2) Seth and Lincoln are the same person! In a way 😉
Another question I often get asked is if any of the characters are based on real people. Well, you’ll find that most authors never base characters wholesale on a real person, mainly because it would be too limiting! You might want someone who looks like your brother-in-law but talks like your old boss and has a nervous tic like the cashier you met at the supermarket, plus spoils their cat rotten like your eccentric neighbour. So characters are usually a patchwork of different people that an author has met in their real life, smooshed together and tweaked to suit the needs of the story.
However, I can reveal that several characters in my Oxford Tearoom Mysteries were deliberately named after real people. Perhaps the most well-known is Devlin O’Connor, CID detective and the heroine Gemma’s old college flame. Devlin is named in honour of my high school English teacher, Frank Devlin, who was one of the first to encourage me to follow my dreams as a writer.
In addition, there are 2 characters whose names were inspired by a character in my favourite TV show of all time, a sci-fi show called Fringe. In that show, there is a character called Lincoln Lee, who is played by an American actor called Seth Gabel. The character of Lincoln Lee is a shy, reserved, bookish type who is a really “nice guy” (well, one version of him, anyway; Fringe is about fringe science and parallel universes, so there are alternate versions of each character! 😉).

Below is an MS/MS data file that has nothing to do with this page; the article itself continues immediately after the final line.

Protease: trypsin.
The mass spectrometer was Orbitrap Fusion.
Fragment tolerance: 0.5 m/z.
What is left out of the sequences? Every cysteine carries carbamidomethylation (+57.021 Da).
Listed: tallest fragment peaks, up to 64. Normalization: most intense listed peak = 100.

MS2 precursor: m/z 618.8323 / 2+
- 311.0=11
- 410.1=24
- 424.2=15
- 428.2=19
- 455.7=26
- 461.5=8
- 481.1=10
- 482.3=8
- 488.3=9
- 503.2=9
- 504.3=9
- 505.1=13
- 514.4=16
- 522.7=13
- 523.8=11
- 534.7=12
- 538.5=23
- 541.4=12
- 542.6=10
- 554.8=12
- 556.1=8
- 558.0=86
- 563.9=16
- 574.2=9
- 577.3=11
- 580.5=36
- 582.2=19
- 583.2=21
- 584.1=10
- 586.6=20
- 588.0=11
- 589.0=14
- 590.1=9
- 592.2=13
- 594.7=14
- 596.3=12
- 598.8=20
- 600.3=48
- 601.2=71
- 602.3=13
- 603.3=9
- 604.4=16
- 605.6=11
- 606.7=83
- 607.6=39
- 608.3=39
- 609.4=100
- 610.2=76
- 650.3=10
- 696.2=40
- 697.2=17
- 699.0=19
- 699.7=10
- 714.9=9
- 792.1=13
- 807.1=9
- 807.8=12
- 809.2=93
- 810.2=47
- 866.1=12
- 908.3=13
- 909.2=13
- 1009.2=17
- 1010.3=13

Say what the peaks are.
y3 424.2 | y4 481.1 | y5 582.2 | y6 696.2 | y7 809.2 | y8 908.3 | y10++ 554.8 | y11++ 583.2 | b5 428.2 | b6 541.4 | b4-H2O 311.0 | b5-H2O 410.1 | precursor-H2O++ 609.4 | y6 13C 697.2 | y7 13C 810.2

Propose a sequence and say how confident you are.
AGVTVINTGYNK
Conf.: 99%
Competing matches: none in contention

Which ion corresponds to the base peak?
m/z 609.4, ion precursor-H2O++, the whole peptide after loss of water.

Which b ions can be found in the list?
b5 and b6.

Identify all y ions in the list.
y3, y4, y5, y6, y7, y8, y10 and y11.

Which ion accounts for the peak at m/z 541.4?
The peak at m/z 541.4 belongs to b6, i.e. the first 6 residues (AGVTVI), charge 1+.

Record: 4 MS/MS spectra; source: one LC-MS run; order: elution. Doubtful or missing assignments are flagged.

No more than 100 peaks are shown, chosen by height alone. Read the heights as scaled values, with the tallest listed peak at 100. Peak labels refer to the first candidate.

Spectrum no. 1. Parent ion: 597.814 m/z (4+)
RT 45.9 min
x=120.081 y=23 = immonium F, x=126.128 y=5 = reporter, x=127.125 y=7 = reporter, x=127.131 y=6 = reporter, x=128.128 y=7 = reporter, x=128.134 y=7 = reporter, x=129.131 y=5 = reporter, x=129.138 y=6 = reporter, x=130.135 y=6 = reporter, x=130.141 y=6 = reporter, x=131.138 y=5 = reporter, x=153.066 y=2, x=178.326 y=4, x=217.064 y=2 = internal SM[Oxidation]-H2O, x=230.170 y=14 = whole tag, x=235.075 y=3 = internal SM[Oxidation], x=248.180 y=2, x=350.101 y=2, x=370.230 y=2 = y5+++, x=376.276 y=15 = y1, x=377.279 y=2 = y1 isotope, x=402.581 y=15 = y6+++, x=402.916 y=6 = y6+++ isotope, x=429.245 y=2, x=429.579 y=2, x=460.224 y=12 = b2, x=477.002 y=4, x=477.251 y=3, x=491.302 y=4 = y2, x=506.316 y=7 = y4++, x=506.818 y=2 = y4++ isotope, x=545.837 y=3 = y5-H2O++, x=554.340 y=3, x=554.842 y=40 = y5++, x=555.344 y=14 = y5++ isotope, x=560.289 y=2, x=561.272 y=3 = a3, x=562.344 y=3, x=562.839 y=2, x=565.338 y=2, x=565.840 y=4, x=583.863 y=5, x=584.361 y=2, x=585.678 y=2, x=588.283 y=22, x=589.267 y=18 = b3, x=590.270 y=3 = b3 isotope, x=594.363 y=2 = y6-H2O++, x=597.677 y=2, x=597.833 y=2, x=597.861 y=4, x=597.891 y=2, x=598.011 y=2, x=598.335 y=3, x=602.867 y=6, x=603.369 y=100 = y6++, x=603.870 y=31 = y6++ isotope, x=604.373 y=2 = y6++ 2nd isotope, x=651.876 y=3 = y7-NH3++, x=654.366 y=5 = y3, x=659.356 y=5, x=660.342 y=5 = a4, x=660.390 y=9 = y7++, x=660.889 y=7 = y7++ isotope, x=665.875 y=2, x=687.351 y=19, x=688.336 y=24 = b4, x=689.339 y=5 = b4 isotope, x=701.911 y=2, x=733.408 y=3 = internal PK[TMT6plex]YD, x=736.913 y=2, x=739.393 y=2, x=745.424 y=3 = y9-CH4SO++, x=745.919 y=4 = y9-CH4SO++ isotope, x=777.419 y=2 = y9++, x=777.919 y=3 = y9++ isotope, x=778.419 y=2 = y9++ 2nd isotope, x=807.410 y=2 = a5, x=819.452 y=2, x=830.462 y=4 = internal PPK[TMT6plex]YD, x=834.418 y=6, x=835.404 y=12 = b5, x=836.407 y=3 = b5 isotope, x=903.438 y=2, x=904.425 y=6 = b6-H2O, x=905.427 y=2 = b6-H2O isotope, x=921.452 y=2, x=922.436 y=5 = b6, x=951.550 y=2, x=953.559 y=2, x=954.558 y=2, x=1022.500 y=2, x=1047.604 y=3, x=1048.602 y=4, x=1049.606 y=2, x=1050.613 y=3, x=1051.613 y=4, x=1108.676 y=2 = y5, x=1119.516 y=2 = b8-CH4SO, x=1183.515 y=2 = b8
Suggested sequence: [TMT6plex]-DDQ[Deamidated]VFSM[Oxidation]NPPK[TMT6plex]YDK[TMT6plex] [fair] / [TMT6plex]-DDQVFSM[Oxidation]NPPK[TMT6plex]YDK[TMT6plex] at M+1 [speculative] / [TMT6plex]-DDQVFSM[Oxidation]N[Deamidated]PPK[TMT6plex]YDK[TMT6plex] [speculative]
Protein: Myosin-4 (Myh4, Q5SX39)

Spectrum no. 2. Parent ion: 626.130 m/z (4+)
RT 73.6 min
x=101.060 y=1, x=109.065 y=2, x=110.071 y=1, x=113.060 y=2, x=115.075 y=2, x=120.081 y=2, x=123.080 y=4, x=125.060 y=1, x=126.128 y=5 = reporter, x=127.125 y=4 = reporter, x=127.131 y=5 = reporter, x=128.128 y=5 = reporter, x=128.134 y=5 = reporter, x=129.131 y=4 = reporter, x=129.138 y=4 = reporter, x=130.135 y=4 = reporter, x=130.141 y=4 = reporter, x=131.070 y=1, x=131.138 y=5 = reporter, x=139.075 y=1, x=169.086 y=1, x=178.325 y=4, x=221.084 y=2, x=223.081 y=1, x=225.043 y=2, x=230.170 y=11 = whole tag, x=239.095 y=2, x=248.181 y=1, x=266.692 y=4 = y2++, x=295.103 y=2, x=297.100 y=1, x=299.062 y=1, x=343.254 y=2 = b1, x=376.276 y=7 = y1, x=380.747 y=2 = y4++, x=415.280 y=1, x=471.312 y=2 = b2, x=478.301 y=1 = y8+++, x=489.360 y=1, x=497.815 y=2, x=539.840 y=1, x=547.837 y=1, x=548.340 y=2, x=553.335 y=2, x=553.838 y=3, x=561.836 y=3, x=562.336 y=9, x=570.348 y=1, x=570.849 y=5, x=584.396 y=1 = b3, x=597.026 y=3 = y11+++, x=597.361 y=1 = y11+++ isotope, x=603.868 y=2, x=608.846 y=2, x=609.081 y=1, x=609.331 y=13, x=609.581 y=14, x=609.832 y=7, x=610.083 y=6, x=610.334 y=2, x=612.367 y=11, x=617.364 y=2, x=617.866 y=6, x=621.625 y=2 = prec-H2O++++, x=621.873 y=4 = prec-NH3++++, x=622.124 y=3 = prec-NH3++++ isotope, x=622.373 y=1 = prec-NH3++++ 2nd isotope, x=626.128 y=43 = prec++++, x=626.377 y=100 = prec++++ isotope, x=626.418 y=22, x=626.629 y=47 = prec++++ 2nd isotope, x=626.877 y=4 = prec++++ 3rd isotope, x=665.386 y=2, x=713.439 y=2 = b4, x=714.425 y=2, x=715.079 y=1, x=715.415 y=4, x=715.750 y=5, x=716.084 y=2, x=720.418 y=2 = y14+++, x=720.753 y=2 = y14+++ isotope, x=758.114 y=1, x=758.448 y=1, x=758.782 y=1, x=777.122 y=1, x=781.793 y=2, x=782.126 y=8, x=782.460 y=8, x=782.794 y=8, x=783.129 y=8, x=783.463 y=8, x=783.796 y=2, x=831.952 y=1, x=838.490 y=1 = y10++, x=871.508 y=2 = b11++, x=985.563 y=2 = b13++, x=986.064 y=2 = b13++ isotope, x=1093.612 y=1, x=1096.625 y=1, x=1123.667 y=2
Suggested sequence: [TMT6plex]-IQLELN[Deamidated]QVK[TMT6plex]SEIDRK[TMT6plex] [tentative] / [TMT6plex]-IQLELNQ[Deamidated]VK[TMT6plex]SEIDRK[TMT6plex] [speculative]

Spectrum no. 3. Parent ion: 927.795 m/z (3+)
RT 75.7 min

And so when I was creating the characters of (1) Gemma’s shy and nerdy best friend, and (2) the “nice guy” potential love interest and rival to the brooding Devlin O’Connor… I decided Seth and Lincoln respectively fit perfectly for the images I had in my mind.
3) Muesli is a fake!
Perhaps the most famous character in the series, who is named after a real-life counterpart, is the feline star of the books. The naughty kitty in the stories is named after my own cat, Muesli, but I have to admit, the real Muesli is the total opposite in habits and personality!
Unlike the fictional Muesli, who is bold and cheeky, adventurous and friendly with strangers, the real Muesli is a bit of a “scaredy-cat”. She runs and hides whenever strangers come to the house (she especially hates workmen with big, clompy boots!) and is quite a nervous, timid cat in general: she startles easily, hates machines that make loud noises and is very wary whenever anything changes in her environment. She also hates going anywhere new and will try to burrow under things to hide away… nothing like the fictional Muesli who happily stows away and explores strange places with gusto.